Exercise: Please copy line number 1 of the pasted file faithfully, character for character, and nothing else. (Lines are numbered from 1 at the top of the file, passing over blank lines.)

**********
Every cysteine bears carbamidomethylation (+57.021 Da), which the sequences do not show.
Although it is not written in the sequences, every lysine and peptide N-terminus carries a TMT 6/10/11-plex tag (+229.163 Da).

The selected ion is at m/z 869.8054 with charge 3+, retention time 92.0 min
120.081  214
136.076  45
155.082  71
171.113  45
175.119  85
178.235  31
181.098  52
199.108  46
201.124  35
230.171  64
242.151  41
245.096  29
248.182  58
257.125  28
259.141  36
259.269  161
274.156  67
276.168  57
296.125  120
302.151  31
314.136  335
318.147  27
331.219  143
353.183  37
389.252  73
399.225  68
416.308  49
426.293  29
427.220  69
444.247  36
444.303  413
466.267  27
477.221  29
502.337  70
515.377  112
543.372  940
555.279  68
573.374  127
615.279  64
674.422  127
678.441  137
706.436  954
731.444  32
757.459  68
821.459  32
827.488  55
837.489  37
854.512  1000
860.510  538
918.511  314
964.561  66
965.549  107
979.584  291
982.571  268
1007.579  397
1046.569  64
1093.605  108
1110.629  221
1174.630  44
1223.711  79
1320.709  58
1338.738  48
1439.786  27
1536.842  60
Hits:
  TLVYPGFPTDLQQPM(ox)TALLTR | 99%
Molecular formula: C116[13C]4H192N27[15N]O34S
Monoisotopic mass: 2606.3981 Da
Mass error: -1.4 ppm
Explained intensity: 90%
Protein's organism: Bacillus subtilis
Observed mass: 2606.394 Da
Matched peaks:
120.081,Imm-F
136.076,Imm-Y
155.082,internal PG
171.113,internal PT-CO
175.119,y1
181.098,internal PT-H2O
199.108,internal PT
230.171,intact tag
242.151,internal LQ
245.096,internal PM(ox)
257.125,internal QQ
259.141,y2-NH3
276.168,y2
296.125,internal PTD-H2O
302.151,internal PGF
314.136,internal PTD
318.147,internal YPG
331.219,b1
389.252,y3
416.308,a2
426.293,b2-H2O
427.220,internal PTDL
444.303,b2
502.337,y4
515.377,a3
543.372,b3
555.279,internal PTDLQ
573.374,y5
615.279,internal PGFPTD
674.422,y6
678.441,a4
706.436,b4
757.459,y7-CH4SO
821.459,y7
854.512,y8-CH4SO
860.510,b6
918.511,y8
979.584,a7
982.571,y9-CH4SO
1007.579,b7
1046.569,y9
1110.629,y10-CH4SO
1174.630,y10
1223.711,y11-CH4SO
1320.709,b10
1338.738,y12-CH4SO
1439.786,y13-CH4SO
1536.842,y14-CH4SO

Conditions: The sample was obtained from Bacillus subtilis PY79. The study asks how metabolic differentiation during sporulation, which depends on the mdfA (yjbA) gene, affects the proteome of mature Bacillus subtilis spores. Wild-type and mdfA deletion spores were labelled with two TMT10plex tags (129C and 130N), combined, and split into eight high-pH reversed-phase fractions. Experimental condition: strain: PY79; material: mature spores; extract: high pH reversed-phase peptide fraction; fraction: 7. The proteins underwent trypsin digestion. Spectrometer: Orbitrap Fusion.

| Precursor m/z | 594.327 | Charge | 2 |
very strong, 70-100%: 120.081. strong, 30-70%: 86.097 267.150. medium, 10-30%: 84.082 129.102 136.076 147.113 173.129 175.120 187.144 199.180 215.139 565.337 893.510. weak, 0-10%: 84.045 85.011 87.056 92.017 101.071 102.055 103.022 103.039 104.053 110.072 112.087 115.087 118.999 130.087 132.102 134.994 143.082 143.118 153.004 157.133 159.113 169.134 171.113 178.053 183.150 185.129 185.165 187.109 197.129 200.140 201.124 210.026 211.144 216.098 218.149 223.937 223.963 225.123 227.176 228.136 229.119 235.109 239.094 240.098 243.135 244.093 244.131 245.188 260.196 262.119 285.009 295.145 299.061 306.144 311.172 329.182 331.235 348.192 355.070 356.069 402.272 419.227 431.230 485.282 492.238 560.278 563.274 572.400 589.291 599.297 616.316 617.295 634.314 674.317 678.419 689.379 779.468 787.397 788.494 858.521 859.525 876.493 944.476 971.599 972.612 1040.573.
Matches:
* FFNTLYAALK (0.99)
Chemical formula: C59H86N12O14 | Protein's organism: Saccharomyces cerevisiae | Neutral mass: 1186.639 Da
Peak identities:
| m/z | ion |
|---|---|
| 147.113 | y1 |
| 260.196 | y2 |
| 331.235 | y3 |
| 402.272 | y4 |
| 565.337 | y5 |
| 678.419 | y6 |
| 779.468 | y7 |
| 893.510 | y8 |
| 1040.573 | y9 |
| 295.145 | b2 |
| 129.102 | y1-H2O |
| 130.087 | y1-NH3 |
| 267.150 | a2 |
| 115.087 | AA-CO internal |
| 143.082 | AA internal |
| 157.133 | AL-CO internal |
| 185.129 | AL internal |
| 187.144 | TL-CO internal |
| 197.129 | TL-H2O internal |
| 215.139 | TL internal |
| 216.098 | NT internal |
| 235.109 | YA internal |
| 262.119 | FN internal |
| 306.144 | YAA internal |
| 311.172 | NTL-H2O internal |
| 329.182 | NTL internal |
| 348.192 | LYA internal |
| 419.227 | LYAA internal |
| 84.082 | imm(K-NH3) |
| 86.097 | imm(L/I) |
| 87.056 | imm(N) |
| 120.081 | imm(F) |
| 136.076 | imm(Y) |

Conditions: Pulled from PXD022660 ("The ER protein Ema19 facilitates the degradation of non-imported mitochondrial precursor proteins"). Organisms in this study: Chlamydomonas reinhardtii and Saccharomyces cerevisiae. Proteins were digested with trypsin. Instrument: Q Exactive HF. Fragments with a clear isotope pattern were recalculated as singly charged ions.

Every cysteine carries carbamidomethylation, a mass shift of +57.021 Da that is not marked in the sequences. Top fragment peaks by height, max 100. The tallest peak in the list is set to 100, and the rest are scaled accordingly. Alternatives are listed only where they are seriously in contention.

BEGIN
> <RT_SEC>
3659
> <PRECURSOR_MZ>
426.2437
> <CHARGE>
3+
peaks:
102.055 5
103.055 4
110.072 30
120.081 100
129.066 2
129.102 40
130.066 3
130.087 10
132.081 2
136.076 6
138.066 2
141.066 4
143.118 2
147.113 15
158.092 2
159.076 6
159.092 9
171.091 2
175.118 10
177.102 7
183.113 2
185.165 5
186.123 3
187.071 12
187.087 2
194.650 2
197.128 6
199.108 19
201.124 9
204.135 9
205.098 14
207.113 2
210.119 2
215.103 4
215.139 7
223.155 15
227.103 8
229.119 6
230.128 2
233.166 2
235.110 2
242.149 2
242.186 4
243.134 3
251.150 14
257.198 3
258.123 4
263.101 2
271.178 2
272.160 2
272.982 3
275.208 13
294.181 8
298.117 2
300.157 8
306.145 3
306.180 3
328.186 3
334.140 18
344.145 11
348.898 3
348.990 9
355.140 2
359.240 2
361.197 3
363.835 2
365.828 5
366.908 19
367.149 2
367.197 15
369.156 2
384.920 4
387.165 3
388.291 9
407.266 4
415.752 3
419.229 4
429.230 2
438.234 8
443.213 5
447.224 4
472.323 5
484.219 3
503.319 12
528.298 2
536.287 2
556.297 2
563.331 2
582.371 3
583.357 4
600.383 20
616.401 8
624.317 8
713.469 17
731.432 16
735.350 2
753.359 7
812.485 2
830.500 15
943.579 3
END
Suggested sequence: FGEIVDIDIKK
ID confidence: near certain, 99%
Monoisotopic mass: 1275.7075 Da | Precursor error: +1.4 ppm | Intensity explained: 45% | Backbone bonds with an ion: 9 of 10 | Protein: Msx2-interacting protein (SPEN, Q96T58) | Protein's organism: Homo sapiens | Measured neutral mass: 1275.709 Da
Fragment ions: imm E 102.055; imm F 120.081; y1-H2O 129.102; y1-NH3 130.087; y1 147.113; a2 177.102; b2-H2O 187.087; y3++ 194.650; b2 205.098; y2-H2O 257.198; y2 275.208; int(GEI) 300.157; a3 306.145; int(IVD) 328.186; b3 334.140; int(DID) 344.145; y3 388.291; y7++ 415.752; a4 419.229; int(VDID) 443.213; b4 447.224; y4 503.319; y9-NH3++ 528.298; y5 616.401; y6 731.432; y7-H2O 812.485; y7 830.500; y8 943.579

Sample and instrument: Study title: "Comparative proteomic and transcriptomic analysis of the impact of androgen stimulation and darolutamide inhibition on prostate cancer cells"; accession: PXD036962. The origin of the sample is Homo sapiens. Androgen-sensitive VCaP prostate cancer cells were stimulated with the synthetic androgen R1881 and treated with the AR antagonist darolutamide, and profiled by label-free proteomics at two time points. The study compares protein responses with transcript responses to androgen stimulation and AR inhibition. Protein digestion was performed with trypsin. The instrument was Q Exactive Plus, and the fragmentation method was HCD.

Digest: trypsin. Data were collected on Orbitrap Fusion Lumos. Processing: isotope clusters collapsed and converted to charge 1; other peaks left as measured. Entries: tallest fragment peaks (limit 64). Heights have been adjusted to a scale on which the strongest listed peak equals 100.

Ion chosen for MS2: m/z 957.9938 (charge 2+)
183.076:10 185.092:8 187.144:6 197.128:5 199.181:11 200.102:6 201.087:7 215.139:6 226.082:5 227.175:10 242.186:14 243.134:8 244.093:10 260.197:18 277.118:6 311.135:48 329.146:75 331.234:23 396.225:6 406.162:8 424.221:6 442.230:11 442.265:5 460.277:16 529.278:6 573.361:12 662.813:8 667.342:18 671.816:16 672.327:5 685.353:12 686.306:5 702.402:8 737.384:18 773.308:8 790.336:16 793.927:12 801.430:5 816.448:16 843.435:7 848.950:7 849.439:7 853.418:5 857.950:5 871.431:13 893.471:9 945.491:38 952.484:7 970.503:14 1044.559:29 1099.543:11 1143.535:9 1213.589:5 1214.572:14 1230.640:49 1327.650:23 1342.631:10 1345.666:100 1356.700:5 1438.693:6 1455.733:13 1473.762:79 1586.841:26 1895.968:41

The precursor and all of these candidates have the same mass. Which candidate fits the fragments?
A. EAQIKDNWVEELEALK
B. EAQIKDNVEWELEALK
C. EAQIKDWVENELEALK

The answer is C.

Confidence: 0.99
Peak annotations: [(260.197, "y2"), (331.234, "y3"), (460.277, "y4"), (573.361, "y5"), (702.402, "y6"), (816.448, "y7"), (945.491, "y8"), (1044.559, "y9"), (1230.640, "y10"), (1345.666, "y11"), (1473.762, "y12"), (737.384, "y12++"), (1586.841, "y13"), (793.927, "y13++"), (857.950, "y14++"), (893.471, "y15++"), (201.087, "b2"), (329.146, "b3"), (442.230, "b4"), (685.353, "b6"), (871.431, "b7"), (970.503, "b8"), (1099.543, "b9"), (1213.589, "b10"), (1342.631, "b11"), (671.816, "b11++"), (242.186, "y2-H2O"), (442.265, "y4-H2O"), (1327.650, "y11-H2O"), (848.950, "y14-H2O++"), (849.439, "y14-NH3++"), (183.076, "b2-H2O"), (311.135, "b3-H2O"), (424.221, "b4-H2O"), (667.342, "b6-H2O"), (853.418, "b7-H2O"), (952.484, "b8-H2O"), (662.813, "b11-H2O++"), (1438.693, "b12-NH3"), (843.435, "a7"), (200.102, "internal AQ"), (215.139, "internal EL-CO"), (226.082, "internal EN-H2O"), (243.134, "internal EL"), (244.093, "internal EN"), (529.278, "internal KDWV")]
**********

Every cysteine bears carbamidomethylation (+57.021 Da), which the sequences do not show.